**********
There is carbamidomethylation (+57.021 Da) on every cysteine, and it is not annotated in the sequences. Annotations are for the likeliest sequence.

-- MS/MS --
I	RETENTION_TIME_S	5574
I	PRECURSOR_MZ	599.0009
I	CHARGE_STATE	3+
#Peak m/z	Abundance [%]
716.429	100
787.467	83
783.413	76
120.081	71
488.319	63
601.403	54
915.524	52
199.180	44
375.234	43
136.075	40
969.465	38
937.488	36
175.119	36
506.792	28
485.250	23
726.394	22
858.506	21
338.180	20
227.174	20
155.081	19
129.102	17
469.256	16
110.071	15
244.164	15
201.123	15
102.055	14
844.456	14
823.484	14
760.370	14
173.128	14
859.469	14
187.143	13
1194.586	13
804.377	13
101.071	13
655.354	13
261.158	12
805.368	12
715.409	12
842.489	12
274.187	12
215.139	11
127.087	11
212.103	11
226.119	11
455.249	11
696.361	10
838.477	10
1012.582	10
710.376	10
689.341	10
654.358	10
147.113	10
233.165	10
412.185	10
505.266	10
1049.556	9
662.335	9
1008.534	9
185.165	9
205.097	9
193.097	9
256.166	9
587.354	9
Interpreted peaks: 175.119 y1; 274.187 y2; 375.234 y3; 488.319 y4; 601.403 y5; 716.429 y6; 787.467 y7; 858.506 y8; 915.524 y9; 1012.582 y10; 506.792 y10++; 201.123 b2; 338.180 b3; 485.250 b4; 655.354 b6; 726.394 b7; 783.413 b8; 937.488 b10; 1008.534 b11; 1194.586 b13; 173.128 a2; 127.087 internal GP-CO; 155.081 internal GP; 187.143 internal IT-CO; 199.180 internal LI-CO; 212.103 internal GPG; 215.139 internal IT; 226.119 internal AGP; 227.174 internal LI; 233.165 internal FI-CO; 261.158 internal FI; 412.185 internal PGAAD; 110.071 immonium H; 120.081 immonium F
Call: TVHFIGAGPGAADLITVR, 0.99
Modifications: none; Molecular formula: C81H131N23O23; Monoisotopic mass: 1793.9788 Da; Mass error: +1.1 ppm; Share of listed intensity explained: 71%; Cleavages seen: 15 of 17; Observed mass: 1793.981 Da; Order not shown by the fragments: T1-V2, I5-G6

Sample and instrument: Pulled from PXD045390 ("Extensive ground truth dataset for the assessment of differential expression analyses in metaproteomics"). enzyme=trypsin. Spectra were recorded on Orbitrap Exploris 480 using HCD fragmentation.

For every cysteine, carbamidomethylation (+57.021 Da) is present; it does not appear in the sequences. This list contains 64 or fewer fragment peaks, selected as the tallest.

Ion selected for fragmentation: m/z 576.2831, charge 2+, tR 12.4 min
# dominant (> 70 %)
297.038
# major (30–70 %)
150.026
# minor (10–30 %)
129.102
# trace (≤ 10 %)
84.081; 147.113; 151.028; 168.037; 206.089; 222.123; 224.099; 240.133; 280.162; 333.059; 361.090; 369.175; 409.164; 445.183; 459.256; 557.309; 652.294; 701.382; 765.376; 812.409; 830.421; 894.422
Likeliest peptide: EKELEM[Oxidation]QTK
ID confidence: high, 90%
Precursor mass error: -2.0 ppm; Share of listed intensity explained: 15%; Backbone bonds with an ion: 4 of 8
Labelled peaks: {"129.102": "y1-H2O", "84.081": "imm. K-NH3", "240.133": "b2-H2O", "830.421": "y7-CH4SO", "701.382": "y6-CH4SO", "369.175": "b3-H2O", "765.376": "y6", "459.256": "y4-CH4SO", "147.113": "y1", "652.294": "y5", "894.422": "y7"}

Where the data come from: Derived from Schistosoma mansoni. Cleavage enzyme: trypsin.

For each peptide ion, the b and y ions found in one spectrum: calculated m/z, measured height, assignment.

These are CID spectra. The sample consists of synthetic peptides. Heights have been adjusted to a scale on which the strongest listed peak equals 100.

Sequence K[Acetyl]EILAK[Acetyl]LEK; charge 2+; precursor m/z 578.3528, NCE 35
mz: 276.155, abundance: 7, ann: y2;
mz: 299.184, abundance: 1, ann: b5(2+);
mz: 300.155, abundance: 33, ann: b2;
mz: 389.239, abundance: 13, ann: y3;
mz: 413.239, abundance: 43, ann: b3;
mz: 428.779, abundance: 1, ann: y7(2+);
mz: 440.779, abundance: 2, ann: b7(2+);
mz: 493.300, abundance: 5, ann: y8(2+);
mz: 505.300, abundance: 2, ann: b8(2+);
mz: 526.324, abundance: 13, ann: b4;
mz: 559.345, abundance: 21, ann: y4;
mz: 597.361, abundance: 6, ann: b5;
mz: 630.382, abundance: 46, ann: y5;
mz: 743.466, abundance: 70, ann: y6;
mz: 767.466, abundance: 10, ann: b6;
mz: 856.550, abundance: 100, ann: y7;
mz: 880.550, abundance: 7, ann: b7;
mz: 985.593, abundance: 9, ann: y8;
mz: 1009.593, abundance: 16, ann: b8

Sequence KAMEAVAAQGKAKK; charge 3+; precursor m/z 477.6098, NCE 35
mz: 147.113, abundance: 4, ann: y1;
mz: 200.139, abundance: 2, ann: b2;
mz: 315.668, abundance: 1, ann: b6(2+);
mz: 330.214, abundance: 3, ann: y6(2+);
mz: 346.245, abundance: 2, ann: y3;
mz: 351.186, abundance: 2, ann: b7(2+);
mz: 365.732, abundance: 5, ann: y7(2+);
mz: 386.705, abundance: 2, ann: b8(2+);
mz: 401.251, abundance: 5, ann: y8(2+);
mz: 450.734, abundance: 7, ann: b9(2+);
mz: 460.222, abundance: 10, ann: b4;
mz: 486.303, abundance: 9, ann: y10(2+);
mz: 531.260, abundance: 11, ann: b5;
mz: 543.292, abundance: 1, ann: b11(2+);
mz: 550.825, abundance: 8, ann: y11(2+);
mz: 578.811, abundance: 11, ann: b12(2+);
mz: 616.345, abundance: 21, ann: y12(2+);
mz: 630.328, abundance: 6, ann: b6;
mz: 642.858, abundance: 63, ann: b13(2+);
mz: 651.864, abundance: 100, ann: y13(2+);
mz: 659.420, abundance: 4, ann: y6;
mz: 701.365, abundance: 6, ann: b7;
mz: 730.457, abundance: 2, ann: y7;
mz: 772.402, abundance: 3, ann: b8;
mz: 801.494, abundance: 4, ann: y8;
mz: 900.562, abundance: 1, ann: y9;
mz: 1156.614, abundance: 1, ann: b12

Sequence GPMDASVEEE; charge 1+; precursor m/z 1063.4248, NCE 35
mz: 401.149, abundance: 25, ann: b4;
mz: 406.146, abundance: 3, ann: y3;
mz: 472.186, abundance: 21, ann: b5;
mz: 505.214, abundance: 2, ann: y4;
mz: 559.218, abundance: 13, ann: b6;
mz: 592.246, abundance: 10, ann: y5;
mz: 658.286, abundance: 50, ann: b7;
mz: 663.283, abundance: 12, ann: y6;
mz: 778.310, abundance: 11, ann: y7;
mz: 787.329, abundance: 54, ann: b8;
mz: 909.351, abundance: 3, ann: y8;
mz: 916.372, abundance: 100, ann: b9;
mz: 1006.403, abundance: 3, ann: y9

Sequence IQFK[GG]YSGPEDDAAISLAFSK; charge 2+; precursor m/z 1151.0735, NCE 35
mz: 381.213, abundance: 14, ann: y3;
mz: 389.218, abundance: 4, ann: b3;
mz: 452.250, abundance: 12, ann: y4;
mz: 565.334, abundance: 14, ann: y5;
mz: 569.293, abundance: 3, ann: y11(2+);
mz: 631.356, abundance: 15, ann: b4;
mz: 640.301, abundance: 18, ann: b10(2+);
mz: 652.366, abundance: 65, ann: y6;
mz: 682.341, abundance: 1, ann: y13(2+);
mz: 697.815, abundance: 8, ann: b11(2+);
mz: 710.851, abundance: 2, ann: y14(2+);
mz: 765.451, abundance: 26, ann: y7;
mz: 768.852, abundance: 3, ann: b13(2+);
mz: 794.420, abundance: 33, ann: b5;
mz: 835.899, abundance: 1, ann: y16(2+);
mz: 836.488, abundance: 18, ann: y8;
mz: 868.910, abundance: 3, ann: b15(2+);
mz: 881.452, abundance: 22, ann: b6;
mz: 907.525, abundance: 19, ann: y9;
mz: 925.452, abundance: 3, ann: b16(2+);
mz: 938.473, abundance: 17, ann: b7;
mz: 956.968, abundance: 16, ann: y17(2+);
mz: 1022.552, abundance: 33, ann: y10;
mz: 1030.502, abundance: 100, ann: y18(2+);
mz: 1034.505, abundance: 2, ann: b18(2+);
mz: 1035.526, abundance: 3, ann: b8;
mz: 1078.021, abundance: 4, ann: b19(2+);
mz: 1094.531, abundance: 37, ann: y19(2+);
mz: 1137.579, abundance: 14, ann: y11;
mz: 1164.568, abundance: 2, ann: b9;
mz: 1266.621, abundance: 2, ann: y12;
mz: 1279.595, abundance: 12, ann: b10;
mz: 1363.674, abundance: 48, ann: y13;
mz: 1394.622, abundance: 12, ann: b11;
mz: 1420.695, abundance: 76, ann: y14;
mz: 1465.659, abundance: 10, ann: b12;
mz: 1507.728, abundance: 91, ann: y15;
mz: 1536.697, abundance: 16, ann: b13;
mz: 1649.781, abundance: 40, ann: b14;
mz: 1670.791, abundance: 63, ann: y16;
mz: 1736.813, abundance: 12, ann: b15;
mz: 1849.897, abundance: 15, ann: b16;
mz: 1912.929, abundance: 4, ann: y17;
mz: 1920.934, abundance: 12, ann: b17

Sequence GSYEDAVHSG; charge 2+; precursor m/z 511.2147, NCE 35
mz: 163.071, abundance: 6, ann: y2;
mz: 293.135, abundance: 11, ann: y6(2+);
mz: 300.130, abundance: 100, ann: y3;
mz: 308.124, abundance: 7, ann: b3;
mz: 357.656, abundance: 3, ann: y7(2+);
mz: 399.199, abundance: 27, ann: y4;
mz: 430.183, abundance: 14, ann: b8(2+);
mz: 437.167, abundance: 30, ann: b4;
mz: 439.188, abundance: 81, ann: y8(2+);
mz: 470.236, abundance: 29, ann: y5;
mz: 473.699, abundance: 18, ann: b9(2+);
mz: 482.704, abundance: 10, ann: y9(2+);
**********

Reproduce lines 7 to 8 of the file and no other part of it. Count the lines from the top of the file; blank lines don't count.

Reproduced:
716.429	100
787.467	83